Saturday is when the tournament takes shape. All the action moves to Deal, which is the spiritual home of the Hewitt and as the field is whittled down the event matures from an exhausting social whirl into a more intimate affair. At the same time, the pressure begins to mount.
The weather for the day was bright and chilly with only a gentle breeze.
The morning matches were completed without any major shocks. The Charterhouse vs Malvern match was always going to be the outstanding fixture and Charterhouse came out on top thanks to some impressive putting. I watched the second game in which Benka and Caldwell disposed of Beeson and Timberlake by 2 & 1. I then dropped back to game 3 just in time to see Gus Giddins hole the match winning putt.
The Charterhouse victory ensured that Mark Benka would play his 100th Hewitt match in the afternoon quarter-final against Loretto. It’s impossible to spoil a Carthusian party and even the fact that they had lost 4-1 in the afternoon failed to dampen their spirits after the presentation of the Centurions’ Salvers. Mark follows his father Peter who played his 100th game in 1998 and they have become the first father and son to achieve this milestone.
Mark Benka (properly attired) with his Carthusian team mates and the Centurions’ Salvers
In the top half of the draw, Tonbridge were victorious over Watson’s in the other high profile quarter-final by 3-2. The deciding match went to the 19th and provided a Jean van der Velde moment when Watson’s, attempting to recover from a wayward tee-shot, failed to clear the ditch and then attempted to play from it – thus affording their fellow Scots from Edinburgh Academy, who were watching from the balcony, some welcome amusement. Needless to say that after two swipes the match was conceded.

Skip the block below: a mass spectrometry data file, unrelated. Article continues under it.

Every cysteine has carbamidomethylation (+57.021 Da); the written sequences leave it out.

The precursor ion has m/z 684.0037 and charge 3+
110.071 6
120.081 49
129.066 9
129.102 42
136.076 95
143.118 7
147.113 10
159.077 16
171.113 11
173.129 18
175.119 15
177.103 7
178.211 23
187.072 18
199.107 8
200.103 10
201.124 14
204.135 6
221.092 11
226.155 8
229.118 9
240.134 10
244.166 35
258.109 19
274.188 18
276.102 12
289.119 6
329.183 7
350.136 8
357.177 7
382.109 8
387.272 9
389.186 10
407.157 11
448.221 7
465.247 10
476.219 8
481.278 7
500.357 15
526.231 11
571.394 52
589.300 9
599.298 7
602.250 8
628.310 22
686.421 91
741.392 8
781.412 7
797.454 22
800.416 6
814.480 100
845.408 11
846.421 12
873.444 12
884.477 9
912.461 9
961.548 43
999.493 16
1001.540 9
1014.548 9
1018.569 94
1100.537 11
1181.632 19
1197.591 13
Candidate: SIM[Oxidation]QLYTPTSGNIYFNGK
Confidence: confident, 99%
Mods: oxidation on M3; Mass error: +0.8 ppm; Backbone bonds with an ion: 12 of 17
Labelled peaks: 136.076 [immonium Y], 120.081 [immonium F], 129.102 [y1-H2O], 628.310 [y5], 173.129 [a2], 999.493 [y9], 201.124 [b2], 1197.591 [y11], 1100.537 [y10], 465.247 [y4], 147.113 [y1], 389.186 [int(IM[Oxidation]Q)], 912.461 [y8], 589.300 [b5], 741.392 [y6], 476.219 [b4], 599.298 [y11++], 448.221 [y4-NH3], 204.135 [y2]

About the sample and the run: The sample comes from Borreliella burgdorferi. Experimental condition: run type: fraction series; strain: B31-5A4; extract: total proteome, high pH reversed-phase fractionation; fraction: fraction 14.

Watson’s refusing to surrender in spite of the ditch.
At the end of the day we were left with a semi-final line up of Tonbridge vs Radley and Loretto vs Haileybury. Radley were runners’ up in 2016 so have been here recently. Haileybury have been here before but it feels like ancient history so this is new territory for the players if not their supporters.
It feels like a Tonbridge vs Loretto final is looming. The Tonbridge side are not in the full flush of youth and the fact that the draw meant they only had to play 18 holes on Day 3 might well prove to have been serendipitous.